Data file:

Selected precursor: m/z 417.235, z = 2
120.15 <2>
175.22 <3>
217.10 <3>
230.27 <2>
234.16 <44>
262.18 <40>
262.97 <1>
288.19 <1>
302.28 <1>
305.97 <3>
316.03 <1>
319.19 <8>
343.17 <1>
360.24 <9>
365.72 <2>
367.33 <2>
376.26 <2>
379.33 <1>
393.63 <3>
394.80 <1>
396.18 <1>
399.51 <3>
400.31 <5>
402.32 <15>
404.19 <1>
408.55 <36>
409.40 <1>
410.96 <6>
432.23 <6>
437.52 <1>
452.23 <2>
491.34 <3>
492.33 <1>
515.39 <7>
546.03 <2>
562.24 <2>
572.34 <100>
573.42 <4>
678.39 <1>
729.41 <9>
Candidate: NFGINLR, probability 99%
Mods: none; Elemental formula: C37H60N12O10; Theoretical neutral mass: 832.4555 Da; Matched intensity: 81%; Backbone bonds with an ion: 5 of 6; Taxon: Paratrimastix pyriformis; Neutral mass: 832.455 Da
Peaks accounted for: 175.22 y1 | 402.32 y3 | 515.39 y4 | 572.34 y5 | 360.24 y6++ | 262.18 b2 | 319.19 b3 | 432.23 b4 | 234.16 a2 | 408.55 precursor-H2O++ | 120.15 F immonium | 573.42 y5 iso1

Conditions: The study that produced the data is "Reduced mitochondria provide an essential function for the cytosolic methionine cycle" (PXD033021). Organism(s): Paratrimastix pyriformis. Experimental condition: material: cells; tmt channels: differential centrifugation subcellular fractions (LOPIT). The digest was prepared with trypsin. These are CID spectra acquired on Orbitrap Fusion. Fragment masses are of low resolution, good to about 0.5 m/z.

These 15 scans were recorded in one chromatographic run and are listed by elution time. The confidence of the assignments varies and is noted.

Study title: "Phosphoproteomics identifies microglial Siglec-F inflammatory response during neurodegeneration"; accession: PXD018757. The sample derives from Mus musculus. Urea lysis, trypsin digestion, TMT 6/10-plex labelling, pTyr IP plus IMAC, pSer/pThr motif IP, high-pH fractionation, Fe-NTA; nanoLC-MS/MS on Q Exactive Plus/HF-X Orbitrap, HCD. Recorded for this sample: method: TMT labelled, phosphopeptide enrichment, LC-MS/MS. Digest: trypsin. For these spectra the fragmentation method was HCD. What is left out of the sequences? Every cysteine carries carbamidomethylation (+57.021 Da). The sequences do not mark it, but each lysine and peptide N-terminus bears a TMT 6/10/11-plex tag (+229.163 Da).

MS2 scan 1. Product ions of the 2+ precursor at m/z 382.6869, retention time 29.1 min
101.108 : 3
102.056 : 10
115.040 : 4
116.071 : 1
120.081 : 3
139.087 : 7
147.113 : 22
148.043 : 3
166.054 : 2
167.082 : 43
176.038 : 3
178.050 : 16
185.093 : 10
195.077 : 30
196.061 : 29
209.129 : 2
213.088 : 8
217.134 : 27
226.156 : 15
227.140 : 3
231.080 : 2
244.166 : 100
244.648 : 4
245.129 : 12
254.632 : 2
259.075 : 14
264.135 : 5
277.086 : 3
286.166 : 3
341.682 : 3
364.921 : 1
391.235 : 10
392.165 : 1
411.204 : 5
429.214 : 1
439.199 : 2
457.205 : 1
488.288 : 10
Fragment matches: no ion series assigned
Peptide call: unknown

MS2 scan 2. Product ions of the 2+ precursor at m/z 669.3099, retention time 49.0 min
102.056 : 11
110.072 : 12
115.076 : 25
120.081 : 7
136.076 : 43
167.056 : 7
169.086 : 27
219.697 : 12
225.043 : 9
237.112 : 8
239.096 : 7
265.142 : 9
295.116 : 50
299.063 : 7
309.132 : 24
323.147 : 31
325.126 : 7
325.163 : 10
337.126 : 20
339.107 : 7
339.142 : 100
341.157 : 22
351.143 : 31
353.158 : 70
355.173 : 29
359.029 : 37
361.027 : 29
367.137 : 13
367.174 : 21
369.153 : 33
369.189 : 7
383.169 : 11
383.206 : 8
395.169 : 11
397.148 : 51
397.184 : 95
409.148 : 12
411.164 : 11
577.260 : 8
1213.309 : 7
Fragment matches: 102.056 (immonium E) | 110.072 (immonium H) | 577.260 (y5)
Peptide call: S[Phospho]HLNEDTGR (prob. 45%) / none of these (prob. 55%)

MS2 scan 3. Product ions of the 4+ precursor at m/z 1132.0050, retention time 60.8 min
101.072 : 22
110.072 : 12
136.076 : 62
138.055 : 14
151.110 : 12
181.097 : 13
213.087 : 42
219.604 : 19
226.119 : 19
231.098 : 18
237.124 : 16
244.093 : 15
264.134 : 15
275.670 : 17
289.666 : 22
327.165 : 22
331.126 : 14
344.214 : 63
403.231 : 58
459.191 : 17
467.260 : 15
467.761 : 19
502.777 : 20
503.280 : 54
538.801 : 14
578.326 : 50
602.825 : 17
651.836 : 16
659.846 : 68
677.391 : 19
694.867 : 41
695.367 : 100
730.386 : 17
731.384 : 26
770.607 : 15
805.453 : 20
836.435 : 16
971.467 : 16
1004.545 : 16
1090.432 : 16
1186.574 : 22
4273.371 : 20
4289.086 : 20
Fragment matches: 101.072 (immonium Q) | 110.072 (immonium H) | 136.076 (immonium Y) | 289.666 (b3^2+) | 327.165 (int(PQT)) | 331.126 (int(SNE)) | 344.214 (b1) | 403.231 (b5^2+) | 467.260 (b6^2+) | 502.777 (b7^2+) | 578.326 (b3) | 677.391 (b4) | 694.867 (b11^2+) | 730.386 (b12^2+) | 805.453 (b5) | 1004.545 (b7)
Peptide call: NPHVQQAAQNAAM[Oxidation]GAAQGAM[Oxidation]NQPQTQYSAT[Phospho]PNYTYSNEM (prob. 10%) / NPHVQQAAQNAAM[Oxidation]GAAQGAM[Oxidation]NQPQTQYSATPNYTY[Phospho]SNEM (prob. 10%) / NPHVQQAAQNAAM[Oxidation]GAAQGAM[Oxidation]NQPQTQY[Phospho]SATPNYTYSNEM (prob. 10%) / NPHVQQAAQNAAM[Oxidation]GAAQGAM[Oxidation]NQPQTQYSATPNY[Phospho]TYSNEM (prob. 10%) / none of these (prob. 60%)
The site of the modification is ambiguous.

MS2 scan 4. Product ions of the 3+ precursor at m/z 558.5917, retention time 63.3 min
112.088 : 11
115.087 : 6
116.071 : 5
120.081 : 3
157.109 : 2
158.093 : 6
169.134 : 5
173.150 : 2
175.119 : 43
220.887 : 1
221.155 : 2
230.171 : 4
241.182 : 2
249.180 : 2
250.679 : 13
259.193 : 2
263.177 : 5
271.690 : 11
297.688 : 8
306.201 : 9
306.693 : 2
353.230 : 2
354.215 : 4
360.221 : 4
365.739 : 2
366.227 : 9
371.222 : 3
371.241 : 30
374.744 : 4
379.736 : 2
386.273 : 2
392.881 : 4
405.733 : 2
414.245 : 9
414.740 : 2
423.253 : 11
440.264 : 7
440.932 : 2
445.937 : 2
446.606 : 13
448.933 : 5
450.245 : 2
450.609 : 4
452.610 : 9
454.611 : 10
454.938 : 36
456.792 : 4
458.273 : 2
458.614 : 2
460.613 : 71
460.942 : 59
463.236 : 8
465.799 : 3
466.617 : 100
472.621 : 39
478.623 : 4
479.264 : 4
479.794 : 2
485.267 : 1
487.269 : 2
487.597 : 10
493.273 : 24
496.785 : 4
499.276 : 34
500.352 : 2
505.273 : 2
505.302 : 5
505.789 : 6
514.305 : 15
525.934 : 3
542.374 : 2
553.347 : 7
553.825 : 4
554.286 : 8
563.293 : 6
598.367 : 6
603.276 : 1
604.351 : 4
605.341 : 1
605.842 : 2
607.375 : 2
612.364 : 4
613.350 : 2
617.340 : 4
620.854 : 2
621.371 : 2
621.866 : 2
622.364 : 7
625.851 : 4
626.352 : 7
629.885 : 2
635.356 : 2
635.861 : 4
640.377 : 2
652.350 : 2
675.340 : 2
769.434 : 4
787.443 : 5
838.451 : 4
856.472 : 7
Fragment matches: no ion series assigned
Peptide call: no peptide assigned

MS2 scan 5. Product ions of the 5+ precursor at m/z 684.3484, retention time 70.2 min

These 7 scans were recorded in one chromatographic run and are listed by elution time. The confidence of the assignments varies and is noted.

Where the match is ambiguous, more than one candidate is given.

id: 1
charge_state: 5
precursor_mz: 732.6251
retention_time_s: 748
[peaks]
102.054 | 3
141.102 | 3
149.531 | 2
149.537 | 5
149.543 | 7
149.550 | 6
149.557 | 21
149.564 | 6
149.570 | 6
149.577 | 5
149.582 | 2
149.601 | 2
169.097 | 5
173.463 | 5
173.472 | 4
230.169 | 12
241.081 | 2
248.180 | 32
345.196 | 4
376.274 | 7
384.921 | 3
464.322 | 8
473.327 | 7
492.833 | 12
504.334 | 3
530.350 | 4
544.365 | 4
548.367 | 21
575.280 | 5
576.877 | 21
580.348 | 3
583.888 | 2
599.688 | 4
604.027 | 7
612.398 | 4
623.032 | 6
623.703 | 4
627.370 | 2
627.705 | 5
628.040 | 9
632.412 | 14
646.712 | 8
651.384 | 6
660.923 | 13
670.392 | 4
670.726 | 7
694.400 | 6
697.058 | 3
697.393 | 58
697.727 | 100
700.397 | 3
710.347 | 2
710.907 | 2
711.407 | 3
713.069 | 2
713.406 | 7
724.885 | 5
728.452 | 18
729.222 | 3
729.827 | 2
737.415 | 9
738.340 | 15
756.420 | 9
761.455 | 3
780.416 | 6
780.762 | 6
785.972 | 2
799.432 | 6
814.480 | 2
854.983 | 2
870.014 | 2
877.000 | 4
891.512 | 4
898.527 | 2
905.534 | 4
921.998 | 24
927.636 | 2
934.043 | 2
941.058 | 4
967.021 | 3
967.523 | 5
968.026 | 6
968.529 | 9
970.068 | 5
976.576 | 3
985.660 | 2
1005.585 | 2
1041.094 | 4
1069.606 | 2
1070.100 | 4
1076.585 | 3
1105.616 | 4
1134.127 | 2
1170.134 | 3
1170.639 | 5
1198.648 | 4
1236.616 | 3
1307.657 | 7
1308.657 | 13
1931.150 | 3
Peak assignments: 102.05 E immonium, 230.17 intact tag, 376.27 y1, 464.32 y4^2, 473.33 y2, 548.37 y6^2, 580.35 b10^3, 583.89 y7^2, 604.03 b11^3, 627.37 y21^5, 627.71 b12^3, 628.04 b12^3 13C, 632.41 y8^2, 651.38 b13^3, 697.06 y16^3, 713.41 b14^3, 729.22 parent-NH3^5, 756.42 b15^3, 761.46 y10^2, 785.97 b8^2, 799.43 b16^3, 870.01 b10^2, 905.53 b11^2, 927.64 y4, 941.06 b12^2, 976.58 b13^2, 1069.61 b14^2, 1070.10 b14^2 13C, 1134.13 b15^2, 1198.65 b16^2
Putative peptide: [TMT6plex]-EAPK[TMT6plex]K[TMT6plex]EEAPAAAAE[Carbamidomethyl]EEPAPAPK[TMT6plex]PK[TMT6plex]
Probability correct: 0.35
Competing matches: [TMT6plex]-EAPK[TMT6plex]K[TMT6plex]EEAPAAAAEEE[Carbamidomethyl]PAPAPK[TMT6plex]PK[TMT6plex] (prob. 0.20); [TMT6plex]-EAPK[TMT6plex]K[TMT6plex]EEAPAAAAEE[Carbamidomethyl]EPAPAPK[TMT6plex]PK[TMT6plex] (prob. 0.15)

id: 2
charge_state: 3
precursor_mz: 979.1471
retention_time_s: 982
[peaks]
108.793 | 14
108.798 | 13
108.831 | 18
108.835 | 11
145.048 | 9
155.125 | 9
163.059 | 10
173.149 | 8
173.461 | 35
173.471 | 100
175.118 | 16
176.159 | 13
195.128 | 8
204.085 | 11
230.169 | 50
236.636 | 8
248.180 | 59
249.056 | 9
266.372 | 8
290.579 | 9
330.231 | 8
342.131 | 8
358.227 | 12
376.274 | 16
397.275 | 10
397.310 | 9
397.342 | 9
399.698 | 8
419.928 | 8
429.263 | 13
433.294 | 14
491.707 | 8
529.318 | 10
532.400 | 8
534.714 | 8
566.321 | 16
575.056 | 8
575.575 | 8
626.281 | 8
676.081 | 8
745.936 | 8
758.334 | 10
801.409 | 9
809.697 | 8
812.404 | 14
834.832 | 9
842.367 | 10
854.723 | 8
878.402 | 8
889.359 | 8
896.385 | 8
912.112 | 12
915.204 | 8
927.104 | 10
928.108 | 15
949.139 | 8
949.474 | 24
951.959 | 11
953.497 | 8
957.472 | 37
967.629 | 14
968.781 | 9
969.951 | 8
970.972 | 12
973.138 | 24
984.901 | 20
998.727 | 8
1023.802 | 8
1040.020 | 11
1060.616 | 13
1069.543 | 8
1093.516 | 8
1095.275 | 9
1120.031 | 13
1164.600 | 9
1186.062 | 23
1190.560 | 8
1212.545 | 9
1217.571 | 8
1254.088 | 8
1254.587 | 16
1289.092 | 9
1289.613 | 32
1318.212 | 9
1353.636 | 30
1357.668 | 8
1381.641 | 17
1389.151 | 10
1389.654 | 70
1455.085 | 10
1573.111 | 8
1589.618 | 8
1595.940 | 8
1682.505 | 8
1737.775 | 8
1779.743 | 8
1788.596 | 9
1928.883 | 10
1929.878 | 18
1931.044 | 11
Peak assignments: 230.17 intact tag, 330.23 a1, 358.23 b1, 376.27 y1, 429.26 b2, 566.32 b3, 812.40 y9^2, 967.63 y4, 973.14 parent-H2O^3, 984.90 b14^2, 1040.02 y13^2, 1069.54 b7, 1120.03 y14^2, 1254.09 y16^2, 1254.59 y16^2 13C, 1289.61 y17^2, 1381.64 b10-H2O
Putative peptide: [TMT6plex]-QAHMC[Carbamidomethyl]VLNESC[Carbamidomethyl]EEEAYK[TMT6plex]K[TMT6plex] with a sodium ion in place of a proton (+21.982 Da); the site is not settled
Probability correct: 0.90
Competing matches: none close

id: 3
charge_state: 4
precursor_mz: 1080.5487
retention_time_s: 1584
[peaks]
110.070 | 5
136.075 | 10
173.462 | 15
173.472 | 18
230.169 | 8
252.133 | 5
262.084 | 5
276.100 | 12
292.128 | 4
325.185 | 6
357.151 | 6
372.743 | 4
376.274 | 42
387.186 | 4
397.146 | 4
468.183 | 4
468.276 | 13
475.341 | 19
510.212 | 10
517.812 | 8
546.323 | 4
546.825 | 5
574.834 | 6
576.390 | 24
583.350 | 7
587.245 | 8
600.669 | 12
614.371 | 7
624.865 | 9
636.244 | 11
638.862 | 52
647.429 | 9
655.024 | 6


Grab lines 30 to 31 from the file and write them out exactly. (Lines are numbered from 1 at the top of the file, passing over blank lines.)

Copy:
432.23 <6>
437.52 <1>